Police deny guilt in inmate’s death
By Magreth Nunuhe
WINDHOEK — The Namibian Police yesterday denied being responsible for the death of a sick South African female inmate at the Wanaheda Police Station, amid claims that her persistent request for treatment were ignored.
Thirty-year-old Nomsa Shumane, who was awaiting sentence on drug-related charges, died on Tuesday on the way to the Katutura State Hospital.
Inmates who preferred not to be named, saying they fear for their own lives, claimed that the South African woman identified as Nomsa Shumane, 30, complained the whole Tuesday morning of feeling sick but the police apparently ignored her pleas.
“The police abuse us and push us around,” said one inmate, adding that the police only decided to take the woman to the hospital around 15h00 when they realized her condition had worsened, but it was too late.
Another woman, who was identified as Shiola Skrywer, 22, held in the same police cells apparently also fell sick after Shumane died, and had to be rushed to hospital.
The inmates complained that conditions in the cells are appalling and overcrowding is another major problem.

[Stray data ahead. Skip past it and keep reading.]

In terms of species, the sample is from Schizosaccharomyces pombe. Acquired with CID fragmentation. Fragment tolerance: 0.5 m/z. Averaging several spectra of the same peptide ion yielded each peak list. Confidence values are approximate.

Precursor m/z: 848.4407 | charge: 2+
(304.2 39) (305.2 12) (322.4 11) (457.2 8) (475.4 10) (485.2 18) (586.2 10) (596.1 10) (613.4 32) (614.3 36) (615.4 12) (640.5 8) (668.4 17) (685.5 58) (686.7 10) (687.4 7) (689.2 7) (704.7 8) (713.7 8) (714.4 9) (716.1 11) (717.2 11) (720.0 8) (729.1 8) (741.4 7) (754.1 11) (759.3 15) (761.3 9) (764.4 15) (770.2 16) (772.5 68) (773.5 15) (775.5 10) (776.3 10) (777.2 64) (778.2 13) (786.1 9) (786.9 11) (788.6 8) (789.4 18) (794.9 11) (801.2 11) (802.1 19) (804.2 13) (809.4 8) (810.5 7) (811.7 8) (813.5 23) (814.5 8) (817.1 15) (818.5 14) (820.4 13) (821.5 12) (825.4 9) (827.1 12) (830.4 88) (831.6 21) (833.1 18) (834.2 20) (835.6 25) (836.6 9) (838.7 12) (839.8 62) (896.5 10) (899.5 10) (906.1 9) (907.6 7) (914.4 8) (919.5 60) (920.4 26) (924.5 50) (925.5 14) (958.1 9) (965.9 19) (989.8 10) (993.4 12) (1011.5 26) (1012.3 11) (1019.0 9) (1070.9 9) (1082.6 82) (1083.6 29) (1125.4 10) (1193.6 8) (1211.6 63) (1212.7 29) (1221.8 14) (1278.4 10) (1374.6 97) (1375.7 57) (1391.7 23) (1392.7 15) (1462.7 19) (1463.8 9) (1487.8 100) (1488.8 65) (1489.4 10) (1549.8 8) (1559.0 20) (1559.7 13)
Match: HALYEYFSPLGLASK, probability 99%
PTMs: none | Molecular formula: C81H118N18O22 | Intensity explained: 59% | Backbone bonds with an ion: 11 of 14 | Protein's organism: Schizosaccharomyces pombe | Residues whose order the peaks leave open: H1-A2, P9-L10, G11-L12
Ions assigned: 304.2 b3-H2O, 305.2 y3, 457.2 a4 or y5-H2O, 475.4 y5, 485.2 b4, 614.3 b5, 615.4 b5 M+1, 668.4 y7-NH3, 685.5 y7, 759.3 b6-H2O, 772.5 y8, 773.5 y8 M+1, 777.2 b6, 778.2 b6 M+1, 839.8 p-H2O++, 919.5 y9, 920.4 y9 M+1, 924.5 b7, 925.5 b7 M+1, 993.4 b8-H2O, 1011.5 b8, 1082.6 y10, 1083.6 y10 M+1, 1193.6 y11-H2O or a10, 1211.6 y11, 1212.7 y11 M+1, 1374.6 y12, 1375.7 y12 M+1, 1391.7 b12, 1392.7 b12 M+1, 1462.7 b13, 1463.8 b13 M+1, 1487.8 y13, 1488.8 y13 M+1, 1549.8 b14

Approached for comment, Namibian Police Deputy Commissioner Sylvanus Nghishindimbwa confirmed the tragic incident, saying the inmate was not feeling well before collapsing.
An ambulance rushed her to the Katutura hospital, but she was declared dead upon arrival.
He said that a post-mortem would be conducted.
Nghishindimbwa said the second inmate Skrywer was treated for shock on Tuesday night and discharged yesterday morning.
He however denied allegations that the police ignore inmates and said that although they attend to complaints they cannot “satisfy” everyone at the same time.
He said he was aware of complaints but that they do not have a car on standby when a prisoner falls sick and have to wait for an ambulance or a vehicle from the Ministry of Health and Social Services to transport the sick.
“The police don’t have a car waiting for someone to fall sick. Cars are also engaged in other operations,” he said.
He confirmed overcrowding in cells but said that it was beyond their control, as people who commit offences have to be incarcerated.
Shumane was to be sentenced this Friday.
Last year one of the ‘children of the liberation struggle’ also succumbed to injuries while in custody, allegedly because he did not receive immediate medical attention.
NamRights Executive Director, Phil Ya Nangoloh, condemned Titus Mweshininga Iita’s death and said it was an example of alleged police brutality as the latter, who was apparently deaf had needed an urgent operation but was never operated on, leading to his death.
But Namibian Police Inspector General Sebastian Ndeitunga dismissed as malicious and wild allegations that the human rights organisation made against the police and said that policing in a democracy means to protect and enforce basic human rights and to ensure that provisions in the Constitution are respected.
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